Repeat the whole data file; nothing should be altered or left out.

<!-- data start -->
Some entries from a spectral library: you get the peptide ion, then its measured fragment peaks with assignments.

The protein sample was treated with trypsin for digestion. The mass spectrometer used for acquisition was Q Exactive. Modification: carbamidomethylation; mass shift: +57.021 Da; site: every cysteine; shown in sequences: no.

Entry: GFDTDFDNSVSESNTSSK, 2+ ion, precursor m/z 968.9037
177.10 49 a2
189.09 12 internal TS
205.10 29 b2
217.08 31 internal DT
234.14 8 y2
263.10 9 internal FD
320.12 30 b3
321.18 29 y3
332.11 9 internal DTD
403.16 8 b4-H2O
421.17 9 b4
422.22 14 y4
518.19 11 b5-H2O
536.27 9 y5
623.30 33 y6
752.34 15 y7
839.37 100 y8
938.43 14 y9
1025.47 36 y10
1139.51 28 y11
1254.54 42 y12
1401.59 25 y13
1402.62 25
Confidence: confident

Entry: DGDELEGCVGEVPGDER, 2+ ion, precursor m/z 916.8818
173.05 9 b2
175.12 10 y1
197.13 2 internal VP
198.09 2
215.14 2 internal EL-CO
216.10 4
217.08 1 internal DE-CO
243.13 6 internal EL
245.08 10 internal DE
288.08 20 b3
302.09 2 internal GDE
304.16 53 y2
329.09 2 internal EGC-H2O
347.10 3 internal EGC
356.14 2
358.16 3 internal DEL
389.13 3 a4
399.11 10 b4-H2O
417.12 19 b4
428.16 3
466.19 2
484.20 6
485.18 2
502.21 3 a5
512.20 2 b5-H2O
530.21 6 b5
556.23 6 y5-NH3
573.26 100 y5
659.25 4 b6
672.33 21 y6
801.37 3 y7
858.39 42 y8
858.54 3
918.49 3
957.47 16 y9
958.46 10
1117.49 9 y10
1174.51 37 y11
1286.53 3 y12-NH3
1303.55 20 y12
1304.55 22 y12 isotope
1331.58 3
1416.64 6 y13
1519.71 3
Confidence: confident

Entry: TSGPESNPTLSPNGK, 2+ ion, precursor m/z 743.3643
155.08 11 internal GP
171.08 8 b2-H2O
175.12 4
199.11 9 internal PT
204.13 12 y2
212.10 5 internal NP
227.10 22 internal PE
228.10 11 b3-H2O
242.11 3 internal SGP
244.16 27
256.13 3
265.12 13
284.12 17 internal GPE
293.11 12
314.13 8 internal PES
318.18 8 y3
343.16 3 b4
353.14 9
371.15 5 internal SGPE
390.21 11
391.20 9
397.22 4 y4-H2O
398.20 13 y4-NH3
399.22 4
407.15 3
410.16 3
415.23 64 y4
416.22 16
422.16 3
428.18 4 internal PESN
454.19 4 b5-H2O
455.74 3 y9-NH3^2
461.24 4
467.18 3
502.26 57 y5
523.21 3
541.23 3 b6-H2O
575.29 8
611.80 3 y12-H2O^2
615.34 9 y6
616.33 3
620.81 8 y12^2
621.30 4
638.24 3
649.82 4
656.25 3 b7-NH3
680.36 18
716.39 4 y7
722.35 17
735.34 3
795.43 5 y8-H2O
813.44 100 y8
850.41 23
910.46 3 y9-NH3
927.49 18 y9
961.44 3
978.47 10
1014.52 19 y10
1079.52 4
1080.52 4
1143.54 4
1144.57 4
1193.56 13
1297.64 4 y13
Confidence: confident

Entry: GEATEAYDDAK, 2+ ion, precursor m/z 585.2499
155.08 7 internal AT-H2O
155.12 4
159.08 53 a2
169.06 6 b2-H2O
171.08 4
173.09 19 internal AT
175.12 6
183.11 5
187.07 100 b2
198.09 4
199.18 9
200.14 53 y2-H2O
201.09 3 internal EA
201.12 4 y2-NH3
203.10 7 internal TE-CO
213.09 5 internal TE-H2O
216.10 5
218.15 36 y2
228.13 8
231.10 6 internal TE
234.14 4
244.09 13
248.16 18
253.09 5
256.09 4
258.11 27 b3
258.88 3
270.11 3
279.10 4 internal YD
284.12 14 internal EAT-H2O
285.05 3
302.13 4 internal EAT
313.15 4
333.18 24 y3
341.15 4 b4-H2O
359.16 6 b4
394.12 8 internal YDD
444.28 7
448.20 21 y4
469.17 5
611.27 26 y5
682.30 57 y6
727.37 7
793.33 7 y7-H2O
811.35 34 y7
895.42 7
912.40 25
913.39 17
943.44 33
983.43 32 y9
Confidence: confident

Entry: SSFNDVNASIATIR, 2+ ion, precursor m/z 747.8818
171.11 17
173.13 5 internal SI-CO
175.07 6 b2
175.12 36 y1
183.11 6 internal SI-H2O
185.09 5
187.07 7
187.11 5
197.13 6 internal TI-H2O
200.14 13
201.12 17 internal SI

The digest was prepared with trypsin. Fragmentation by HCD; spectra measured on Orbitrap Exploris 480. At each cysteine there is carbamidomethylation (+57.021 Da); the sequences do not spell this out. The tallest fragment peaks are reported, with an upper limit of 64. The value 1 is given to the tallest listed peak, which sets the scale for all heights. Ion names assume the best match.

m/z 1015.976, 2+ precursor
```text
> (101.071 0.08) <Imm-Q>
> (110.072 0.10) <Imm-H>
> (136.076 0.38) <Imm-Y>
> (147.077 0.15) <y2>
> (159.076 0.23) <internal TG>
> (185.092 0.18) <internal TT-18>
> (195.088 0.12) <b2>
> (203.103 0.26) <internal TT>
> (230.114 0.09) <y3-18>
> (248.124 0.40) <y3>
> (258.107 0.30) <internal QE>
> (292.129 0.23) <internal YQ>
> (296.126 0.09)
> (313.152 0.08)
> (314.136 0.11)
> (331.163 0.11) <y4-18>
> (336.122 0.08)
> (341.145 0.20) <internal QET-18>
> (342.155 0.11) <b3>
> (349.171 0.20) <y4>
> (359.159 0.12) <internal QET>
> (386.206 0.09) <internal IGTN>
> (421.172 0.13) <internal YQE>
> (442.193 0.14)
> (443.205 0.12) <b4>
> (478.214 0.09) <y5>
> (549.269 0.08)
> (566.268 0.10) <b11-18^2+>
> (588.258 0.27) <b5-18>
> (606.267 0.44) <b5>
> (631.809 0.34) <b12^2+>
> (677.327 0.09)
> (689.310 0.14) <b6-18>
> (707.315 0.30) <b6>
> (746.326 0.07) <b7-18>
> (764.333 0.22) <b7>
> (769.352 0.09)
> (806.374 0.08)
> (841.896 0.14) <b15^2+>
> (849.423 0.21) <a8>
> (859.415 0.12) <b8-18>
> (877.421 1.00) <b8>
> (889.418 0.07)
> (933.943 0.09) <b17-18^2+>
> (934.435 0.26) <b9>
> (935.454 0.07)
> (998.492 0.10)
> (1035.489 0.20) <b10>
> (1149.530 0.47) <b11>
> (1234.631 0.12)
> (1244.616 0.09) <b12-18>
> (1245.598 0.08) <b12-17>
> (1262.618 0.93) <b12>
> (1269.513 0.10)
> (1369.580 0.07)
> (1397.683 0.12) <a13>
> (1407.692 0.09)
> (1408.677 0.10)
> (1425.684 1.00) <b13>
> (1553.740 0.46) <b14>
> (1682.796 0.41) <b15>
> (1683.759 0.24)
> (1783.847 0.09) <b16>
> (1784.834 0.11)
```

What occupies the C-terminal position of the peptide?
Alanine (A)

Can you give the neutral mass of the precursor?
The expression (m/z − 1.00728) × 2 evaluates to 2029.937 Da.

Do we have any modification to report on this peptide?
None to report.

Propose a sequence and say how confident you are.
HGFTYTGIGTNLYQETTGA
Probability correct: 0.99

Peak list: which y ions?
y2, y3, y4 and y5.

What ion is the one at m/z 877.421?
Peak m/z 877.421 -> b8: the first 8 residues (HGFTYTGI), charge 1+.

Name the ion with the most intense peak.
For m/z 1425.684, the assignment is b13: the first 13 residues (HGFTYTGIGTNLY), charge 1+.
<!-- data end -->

Some entries from a spectral library: you get the peptide ion, then its measured fragment peaks with assignments.

The protein sample was treated with trypsin for digestion. The mass spectrometer used for acquisition was Q Exactive. Modification: carbamidomethylation; mass shift: +57.021 Da; site: every cysteine; shown in sequences: no.

Entry: GFDTDFDNSVSESNTSSK, 2+ ion, precursor m/z 968.9037
177.10 49 a2
189.09 12 internal TS
205.10 29 b2
217.08 31 internal DT
234.14 8 y2
263.10 9 internal FD
320.12 30 b3
321.18 29 y3
332.11 9 internal DTD
403.16 8 b4-H2O
421.17 9 b4
422.22 14 y4
518.19 11 b5-H2O
536.27 9 y5
623.30 33 y6
752.34 15 y7
839.37 100 y8
938.43 14 y9
1025.47 36 y10
1139.51 28 y11
1254.54 42 y12
1401.59 25 y13
1402.62 25
Confidence: confident

Entry: DGDELEGCVGEVPGDER, 2+ ion, precursor m/z 916.8818
173.05 9 b2
175.12 10 y1
197.13 2 internal VP
198.09 2
215.14 2 internal EL-CO
216.10 4
217.08 1 internal DE-CO
243.13 6 internal EL
245.08 10 internal DE
288.08 20 b3
302.09 2 internal GDE
304.16 53 y2
329.09 2 internal EGC-H2O
347.10 3 internal EGC
356.14 2
358.16 3 internal DEL
389.13 3 a4
399.11 10 b4-H2O
417.12 19 b4
428.16 3
466.19 2
484.20 6
485.18 2
502.21 3 a5
512.20 2 b5-H2O
530.21 6 b5
556.23 6 y5-NH3
573.26 100 y5
659.25 4 b6
672.33 21 y6
801.37 3 y7
858.39 42 y8
858.54 3
918.49 3
957.47 16 y9
958.46 10
1117.49 9 y10
1174.51 37 y11
1286.53 3 y12-NH3
1303.55 20 y12
1304.55 22 y12 isotope
1331.58 3
1416.64 6 y13
1519.71 3
Confidence: confident

Entry: TSGPESNPTLSPNGK, 2+ ion, precursor m/z 743.3643
155.08 11 internal GP
171.08 8 b2-H2O
175.12 4
199.11 9 internal PT
204.13 12 y2
212.10 5 internal NP
227.10 22 internal PE
228.10 11 b3-H2O
242.11 3 internal SGP
244.16 27
256.13 3
265.12 13
284.12 17 internal GPE
293.11 12
314.13 8 internal PES
318.18 8 y3
343.16 3 b4
353.14 9
371.15 5 internal SGPE
390.21 11
391.20 9
397.22 4 y4-H2O
398.20 13 y4-NH3
399.22 4
407.15 3
410.16 3
415.23 64 y4
416.22 16
422.16 3
428.18 4 internal PESN
454.19 4 b5-H2O
455.74 3 y9-NH3^2
461.24 4
467.18 3
502.26 57 y5
523.21 3
541.23 3 b6-H2O
575.29 8
611.80 3 y12-H2O^2
615.34 9 y6
616.33 3
620.81 8 y12^2
621.30 4
638.24 3
649.82 4
656.25 3 b7-NH3
680.36 18
716.39 4 y7
722.35 17
735.34 3
795.43 5 y8-H2O
813.44 100 y8
850.41 23
910.46 3 y9-NH3
927.49 18 y9
961.44 3
978.47 10
1014.52 19 y10
1079.52 4
1080.52 4
1143.54 4
1144.57 4
1193.56 13
1297.64 4 y13
Confidence: confident

Entry: GEATEAYDDAK, 2+ ion, precursor m/z 585.2499
155.08 7 internal AT-H2O
155.12 4
159.08 53 a2
169.06 6 b2-H2O
171.08 4
173.09 19 internal AT
175.12 6
183.11 5
187.07 100 b2
198.09 4
199.18 9
200.14 53 y2-H2O
201.09 3 internal EA
201.12 4 y2-NH3
203.10 7 internal TE-CO
213.09 5 internal TE-H2O
216.10 5
218.15 36 y2
228.13 8
231.10 6 internal TE
234.14 4
244.09 13
248.16 18
253.09 5
256.09 4
258.11 27 b3
258.88 3
270.11 3
279.10 4 internal YD
284.12 14 internal EAT-H2O
285.05 3
302.13 4 internal EAT
313.15 4
333.18 24 y3
341.15 4 b4-H2O
359.16 6 b4
394.12 8 internal YDD
444.28 7
448.20 21 y4
469.17 5
611.27 26 y5
682.30 57 y6
727.37 7
793.33 7 y7-H2O
811.35 34 y7
895.42 7
912.40 25
913.39 17
943.44 33
983.43 32 y9
Confidence: confident

Entry: SSFNDVNASIATIR, 2+ ion, precursor m/z 747.8818
171.11 17
173.13 5 internal SI-CO
175.07 6 b2
175.12 36 y1
183.11 6 internal SI-H2O
185.09 5
187.07 7
187.11 5
197.13 6 internal TI-H2O
200.14 13
201.12 17 internal SI

The digest was prepared with trypsin. Fragmentation by HCD; spectra measured on Orbitrap Exploris 480. At each cysteine there is carbamidomethylation (+57.021 Da); the sequences do not spell this out. The tallest fragment peaks are reported, with an upper limit of 64. The value 1 is given to the tallest listed peak, which sets the scale for all heights. Ion names assume the best match.

m/z 1015.976, 2+ precursor
```text
> (101.071 0.08) <Imm-Q>
> (110.072 0.10) <Imm-H>
> (136.076 0.38) <Imm-Y>
> (147.077 0.15) <y2>
> (159.076 0.23) <internal TG>
> (185.092 0.18) <internal TT-18>
> (195.088 0.12) <b2>
> (203.103 0.26) <internal TT>
> (230.114 0.09) <y3-18>
> (248.124 0.40) <y3>
> (258.107 0.30) <internal QE>
> (292.129 0.23) <internal YQ>
> (296.126 0.09)
> (313.152 0.08)
> (314.136 0.11)
> (331.163 0.11) <y4-18>
> (336.122 0.08)
> (341.145 0.20) <internal QET-18>
> (342.155 0.11) <b3>
> (349.171 0.20) <y4>
> (359.159 0.12) <internal QET>
> (386.206 0.09) <internal IGTN>
> (421.172 0.13) <internal YQE>
> (442.193 0.14)
> (443.205 0.12) <b4>
> (478.214 0.09) <y5>
> (549.269 0.08)
> (566.268 0.10) <b11-18^2+>
> (588.258 0.27) <b5-18>
> (606.267 0.44) <b5>
> (631.809 0.34) <b12^2+>
> (677.327 0.09)
> (689.310 0.14) <b6-18>
> (707.315 0.30) <b6>
> (746.326 0.07) <b7-18>
> (764.333 0.22) <b7>
> (769.352 0.09)
> (806.374 0.08)
> (841.896 0.14) <b15^2+>
> (849.423 0.21) <a8>
> (859.415 0.12) <b8-18>
> (877.421 1.00) <b8>
> (889.418 0.07)
> (933.943 0.09) <b17-18^2+>
> (934.435 0.26) <b9>
> (935.454 0.07)
> (998.492 0.10)
> (1035.489 0.20) <b10>
> (1149.530 0.47) <b11>
> (1234.631 0.12)
> (1244.616 0.09) <b12-18>
> (1245.598 0.08) <b12-17>
> (1262.618 0.93) <b12>
> (1269.513 0.10)
> (1369.580 0.07)
> (1397.683 0.12) <a13>
> (1407.692 0.09)
> (1408.677 0.10)
> (1425.684 1.00) <b13>
> (1553.740 0.46) <b14>
> (1682.796 0.41) <b15>
> (1683.759 0.24)
> (1783.847 0.09) <b16>
> (1784.834 0.11)
```

What occupies the C-terminal position of the peptide?
Alanine (A)

Can you give the neutral mass of the precursor?
The expression (m/z − 1.00728) × 2 evaluates to 2029.937 Da.

Do we have any modification to report on this peptide?
None to report.

Propose a sequence and say how confident you are.
HGFTYTGIGTNLYQETTGA
Probability correct: 0.99

Peak list: which y ions?
y2, y3, y4 and y5.

What ion is the one at m/z 877.421?
Peak m/z 877.421 -> b8: the first 8 residues (HGFTYTGI), charge 1+.

Name the ion with the most intense peak.
For m/z 1425.684, the assignment is b13: the first 13 residues (HGFTYTGIGTNLY), charge 1+.